Cruel Time is a ballad with a tragic atmosphere. Mark Trueack's voice leads us through this touching song. The backing vocals are done by Lisa Wetton, the wife of late John Wetton. At the end of the song it develops into some jazzy “madness”.
The fourth track What Are We Doing To Ourselves is obvious a more or less rhetorical question. Of course, there is also a big mirror in it. The arrangement is minimalistic. This song contains less instruments and it carries itself perfectly. At the end the narrator tells us of the invention of plastic. Plastic, a material that is fantastic, but also ruins our oceans and even our body.
Stop-Time starts as a funky track. The vocal lines are strong and are singing around in your head immediately. Most of the time this are great songs. In this case there is no exception. Three interesting musicians on this track are Collin Edwin (bass), Hasse Fröberg (backing vocals) and Nick Magnus (keyboards). They lift this song to an incredible height. So far, it's the best track, in my opinion.
One More is a two minute intermezzo on which acoustic guitar is leading. Further on there is only space for fretless bass and violins. Trueack sings about the enormous mess in our oceans.
Mercenaries opens with a scary, dark atmosphere and moves up very fast in an up-tempo song. The style of the song is typically progressive rock. There are heavenly melodic choruses in it, there are many tempo changes and keyboards and guitars are prominent present. This song could have been on a Yes album.
What If is another acoustic, short intermezzo. Mostly this is entrance to another epic song. This time that song is called Forgive Me, My Son. The beginning of this song reminds me of Fish's Perfume River. It's dark and ominous. Machine gun fire fulminate at the beginning of the song. The song develops into mid-tempo, with a rather dark atmosphere.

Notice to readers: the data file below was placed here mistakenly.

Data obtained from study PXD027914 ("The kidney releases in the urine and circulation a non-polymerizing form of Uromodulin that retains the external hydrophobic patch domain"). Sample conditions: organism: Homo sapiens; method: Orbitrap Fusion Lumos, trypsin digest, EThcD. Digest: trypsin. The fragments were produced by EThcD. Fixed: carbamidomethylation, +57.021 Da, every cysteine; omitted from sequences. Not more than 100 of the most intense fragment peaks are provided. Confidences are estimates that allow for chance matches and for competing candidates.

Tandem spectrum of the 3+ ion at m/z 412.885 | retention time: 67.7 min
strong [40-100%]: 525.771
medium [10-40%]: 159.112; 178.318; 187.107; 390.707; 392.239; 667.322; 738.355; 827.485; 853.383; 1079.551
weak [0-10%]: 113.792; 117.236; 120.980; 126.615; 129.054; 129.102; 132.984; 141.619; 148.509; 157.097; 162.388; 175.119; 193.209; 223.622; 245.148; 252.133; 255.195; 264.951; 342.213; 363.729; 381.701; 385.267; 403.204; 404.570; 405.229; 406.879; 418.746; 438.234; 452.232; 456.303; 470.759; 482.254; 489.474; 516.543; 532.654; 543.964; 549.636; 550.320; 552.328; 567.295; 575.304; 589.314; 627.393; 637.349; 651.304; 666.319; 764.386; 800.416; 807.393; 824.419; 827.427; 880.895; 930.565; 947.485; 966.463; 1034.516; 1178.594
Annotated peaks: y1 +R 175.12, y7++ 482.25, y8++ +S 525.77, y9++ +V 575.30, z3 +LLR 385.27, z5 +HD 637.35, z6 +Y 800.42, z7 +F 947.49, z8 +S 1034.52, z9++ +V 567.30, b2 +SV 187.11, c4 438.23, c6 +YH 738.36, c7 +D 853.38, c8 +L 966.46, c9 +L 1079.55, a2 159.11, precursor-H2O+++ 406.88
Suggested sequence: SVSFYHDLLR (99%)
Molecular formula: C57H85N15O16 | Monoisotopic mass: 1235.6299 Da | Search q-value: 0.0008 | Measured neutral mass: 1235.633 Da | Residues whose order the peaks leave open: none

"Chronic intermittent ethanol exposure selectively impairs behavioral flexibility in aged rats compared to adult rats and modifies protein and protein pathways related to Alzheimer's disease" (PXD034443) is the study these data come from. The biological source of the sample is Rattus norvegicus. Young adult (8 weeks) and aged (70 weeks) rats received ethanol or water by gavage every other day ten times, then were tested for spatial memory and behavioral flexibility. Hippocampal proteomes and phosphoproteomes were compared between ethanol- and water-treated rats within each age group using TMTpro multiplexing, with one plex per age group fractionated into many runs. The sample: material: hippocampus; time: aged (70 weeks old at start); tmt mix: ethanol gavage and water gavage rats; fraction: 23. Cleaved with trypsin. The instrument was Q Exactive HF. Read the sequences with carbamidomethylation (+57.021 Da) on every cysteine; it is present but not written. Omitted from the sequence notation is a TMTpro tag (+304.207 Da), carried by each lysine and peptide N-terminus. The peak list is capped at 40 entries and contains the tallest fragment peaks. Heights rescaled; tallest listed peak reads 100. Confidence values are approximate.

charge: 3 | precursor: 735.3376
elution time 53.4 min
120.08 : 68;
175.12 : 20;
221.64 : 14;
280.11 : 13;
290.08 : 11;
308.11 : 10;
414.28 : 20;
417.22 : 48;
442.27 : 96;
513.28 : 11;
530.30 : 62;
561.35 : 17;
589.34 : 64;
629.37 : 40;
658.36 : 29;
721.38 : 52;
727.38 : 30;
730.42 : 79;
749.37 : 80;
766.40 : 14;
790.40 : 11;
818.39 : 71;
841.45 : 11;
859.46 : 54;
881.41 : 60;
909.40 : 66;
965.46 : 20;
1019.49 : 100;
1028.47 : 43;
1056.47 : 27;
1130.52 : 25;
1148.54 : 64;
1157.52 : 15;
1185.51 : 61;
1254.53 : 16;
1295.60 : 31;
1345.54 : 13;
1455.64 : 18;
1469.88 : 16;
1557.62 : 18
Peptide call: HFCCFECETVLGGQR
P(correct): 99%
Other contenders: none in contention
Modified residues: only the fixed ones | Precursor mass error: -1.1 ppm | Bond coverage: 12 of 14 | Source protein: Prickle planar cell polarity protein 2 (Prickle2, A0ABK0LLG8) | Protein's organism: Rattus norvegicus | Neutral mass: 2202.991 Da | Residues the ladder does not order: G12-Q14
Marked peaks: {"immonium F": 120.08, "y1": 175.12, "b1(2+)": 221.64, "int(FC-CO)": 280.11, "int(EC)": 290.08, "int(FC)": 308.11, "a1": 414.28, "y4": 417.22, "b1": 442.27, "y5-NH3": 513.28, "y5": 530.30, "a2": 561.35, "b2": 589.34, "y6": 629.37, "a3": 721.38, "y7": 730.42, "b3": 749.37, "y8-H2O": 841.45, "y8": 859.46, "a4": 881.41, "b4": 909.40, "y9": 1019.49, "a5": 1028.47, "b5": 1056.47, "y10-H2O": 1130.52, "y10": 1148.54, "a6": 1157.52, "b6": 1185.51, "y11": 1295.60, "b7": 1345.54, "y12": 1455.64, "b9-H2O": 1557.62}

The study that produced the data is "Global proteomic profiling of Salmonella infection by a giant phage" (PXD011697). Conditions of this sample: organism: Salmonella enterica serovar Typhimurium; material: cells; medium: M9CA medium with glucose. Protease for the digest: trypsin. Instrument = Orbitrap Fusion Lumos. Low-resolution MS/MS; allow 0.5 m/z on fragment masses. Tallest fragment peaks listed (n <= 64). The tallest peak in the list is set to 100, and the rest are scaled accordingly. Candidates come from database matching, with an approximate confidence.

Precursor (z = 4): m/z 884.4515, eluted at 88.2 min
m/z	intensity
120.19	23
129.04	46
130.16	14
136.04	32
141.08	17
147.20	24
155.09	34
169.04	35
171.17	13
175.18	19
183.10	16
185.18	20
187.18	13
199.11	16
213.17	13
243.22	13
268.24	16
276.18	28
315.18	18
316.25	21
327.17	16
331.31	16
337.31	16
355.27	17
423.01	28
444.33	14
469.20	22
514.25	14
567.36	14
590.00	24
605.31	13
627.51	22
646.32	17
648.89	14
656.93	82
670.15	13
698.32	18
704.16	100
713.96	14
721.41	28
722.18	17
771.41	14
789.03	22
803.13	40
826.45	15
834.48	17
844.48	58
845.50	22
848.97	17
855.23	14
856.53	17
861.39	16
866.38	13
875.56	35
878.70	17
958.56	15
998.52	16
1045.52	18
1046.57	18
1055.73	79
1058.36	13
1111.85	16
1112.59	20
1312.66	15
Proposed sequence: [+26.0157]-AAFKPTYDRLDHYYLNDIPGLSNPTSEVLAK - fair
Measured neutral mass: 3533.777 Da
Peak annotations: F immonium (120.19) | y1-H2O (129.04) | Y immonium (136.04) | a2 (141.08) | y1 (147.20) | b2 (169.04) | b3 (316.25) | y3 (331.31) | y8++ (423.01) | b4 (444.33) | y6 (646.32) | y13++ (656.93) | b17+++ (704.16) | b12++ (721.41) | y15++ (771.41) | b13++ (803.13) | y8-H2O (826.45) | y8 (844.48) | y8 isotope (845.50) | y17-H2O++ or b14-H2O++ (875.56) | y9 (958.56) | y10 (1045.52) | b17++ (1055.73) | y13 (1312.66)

Dying To Be Reborn is a nice rock song with a little folk influences. It reminds me of Fish in his Internal Exile period. It's radio worthy, I would say.
Seeds For Life is an epic song which has a duration of 19 minutes. This features Steve Hackett (nylon-string guitar) and Michel St-Pere (guitarist of Mystery).
The song has varied styles and atmospheric- and tempo changes. It's hard to describe, so my advice is “listen to it yourself”. The guitar solo of Michel St-Pere is not of this earth. I really love his style. Immediately after the solo Steve Hackett starts his intermezzo. You can carry me away. Steve Hackett is one of the best guitar players in the world. But that's an open door, I believe. The song ends in some kind of chaos. It represents the state of our earth. Just when you are getting sad, it shifts in some more or less melodic end. Steve Hackett plays the song to its end and I can assure you that he does this well.
Loss To Lost is the last song of the album. The song reminds me once more of Fish. Even the voice of Mark Trueack has the timbre of Fish.
The album “Loss” comes with a bonus disc on which Trueack, Unruh and Christophe Lebled, who call themselves Romantechs, reimagine songs from Unitopia and UPF. There are interesting parts on it. But I will not review. In my opinion it doesn't add much to the review of this fabulous album.
At the end I must confess that Planetary Overload Part 1: Loss is an album in which I had to grow. I have listened to it several times and each time I began to appreciate it more and more. I think it's a masterpiece.
The album deserves the predicate epic. The project is huge. But the goal of the project is even huger. Awareness is the keyword on this album. People should be aware of this earth and they should be aware of themselves and their “neighbors”. Personally, it's a message that touches me.
It is really great to see that artists are trying to spread this message. When I combine this conclusion with the high-level music on the album, there is only one possibility: this album deserves 5 out of 5.
I'm curious about part 2. I can't wait for its release.
***** Aad Bannink (edited by Dave Smith)